Is It Suck It Up Time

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Back in October of 2002, when I was first hired as a second career and conditional teacher, I was complaining in the teacher’s break room to the lead special education teacher, about the amount of work that I was having to do at home and on weekends. This was just to keep up with the work I was expected to have completed for my classes and special education duties, not get ahead or find creative activities for my students to become involved with.

This was his reply:

“Get used to it, we really don’t care how much time outside of school it takes you to get the job done, as long as you get the work done. If you don’t like it, find something else besides being a teacher. We know that you can’t get all of your work done during the school day and that you will have to work nights and weekends to get it done. It is part of the job expectation of being a teacher. So either suck it up and just do it or find another profession to work in. We can always find someone else who will do it”.

This comment stuck with me enough that I put it in my journal that day and when times are difficult I refer back to it, to remind me of the attitude that many people in and outside of education have towards teaching. Just “suck it up”.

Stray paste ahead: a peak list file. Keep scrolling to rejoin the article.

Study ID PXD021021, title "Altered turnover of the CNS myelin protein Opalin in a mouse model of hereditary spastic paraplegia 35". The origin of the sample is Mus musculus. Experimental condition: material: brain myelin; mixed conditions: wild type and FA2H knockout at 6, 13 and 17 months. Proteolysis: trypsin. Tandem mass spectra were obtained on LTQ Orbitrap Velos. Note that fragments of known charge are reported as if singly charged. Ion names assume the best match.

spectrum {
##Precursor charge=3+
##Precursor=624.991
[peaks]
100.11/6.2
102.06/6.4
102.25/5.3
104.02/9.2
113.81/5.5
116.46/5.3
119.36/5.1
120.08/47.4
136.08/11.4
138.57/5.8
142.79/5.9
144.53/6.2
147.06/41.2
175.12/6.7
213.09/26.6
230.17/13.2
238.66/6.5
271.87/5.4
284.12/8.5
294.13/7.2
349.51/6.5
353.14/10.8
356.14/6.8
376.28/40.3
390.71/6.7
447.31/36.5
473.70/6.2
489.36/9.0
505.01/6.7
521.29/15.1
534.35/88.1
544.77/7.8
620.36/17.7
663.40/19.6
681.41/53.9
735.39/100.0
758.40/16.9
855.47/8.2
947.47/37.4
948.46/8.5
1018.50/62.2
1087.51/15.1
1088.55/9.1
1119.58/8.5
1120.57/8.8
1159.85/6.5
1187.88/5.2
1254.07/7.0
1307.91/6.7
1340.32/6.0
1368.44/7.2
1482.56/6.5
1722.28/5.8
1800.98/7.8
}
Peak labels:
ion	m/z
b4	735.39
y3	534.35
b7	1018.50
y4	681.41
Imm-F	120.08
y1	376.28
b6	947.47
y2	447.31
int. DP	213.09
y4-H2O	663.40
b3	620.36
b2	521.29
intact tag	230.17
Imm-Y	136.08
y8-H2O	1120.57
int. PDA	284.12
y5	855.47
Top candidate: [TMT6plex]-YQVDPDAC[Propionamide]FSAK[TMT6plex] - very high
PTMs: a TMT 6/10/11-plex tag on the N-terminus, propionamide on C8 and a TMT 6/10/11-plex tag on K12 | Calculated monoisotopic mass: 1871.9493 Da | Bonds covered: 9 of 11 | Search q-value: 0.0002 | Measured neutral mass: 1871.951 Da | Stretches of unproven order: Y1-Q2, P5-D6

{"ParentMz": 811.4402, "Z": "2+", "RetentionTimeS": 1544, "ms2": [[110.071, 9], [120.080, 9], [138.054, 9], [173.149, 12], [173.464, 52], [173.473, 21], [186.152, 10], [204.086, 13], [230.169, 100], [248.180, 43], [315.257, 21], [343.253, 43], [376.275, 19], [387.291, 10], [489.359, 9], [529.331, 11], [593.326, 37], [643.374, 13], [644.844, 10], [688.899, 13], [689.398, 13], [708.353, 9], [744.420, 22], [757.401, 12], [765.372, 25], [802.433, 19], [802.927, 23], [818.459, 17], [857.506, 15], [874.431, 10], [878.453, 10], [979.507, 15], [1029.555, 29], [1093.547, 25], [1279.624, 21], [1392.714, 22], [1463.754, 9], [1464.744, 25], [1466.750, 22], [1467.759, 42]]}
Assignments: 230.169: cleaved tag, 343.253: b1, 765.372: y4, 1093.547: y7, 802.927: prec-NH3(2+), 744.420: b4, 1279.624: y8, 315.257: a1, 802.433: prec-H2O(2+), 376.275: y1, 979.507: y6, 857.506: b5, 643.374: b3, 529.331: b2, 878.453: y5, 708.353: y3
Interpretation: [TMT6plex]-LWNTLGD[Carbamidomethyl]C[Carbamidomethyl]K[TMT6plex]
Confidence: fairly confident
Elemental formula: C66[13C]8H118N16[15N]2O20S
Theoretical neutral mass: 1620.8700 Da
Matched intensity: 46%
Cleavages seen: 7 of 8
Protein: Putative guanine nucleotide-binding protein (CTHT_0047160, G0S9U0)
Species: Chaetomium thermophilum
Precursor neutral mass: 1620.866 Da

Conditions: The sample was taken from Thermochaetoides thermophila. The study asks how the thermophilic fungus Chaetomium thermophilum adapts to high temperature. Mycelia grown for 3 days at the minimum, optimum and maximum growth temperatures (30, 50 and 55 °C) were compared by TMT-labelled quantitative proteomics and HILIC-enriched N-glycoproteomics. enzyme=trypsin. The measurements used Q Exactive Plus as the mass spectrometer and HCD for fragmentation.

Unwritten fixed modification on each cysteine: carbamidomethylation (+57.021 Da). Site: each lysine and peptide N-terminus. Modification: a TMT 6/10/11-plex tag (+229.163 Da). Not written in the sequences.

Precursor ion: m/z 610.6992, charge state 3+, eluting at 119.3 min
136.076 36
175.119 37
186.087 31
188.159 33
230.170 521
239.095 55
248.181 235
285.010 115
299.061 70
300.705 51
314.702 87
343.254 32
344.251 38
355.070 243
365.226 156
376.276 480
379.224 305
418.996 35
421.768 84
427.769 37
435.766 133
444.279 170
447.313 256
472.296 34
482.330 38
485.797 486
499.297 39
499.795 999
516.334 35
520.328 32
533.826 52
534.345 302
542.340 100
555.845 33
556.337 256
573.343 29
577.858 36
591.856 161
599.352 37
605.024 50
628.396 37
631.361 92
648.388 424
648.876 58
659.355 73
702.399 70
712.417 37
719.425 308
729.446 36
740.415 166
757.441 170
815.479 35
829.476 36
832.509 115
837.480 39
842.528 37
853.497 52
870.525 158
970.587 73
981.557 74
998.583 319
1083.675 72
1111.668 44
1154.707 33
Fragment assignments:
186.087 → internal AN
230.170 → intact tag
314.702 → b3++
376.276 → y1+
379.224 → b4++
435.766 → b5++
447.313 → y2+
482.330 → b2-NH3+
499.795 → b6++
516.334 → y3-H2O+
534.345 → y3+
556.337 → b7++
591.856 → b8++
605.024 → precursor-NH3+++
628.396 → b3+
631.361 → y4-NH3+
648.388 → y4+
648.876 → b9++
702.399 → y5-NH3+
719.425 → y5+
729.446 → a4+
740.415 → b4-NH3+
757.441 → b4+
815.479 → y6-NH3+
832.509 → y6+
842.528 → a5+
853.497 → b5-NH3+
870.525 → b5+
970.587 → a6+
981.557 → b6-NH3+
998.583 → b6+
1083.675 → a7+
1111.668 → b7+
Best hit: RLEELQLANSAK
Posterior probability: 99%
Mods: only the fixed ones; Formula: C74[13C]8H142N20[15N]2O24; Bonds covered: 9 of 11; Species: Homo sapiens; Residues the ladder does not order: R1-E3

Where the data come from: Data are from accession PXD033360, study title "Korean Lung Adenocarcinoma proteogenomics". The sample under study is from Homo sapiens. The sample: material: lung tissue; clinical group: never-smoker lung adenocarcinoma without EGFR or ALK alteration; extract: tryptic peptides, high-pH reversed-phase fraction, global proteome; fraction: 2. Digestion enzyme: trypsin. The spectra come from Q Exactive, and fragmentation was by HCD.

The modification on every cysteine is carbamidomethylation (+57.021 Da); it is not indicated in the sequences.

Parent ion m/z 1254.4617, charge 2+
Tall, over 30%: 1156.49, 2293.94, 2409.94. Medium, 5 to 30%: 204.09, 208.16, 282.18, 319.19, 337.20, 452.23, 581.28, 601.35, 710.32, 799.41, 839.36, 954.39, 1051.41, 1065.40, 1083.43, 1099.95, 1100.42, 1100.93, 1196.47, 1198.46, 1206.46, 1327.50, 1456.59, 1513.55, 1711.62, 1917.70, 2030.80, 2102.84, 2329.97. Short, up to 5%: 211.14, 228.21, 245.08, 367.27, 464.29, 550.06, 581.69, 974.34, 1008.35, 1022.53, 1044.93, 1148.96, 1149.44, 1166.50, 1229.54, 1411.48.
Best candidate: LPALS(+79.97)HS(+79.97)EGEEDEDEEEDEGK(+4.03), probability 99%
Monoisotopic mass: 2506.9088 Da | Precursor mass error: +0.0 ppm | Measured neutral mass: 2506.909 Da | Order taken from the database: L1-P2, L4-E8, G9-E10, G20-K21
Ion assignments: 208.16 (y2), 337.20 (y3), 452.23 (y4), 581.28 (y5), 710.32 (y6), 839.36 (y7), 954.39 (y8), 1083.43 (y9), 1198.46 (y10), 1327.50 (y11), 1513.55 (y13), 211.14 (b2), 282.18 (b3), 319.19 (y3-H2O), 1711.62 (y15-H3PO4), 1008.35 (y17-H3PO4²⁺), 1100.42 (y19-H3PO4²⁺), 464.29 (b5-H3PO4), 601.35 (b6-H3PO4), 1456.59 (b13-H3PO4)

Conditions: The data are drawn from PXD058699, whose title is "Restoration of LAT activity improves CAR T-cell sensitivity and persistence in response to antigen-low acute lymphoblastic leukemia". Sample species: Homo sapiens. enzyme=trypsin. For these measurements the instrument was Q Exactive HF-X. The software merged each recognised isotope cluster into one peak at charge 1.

Needless to say I sucked it up and have been teaching for almost 10 years now, with a little 15 month break thrown in to spice things up and get a reality check. But as I grow older and my time becomes, much more valuable to me, I begin to wonder more often about other alternatives to teaching’s seven day a week, multiple hours after school working on school work, “volunteering for after school activities” that are expected of teachers by schools, other teachers, parents and “others” (whoever the others may be).

Our present education system is a demanding mistress, it demands that we use more and more of our personal time  to complete our school work and yet, when we discuss this “fact” we are told that we are whining and complaining and that we should be glad that we have a job and that we are allowed to teach other people’s children.  This is the education/teaching model that we have used for so long that too many believe that this is the way “life should be” for teachers in the U.S. and many other places.  This to me is the industrial model of teaching, use ’em up, spit them out, get new ones”.

Like every teacher out there, I have willingly given up my personal time and life to complete school work (in fact I am looking at about 6-7 hours work on the table beside me today after I finish this post) and will continue to do so, but I want a few things back in return for doing my school’s work, when I should be doing things with family and friends or simply relaxing and enjoying a day or two off.

First – I want true leadership – not management by objectives or numbers. Leadership is vastly different and much more difficult than management is and unfortunately, in education today the prevailing method has become management by numbers and don’t push back against the “system”. Which leadership does.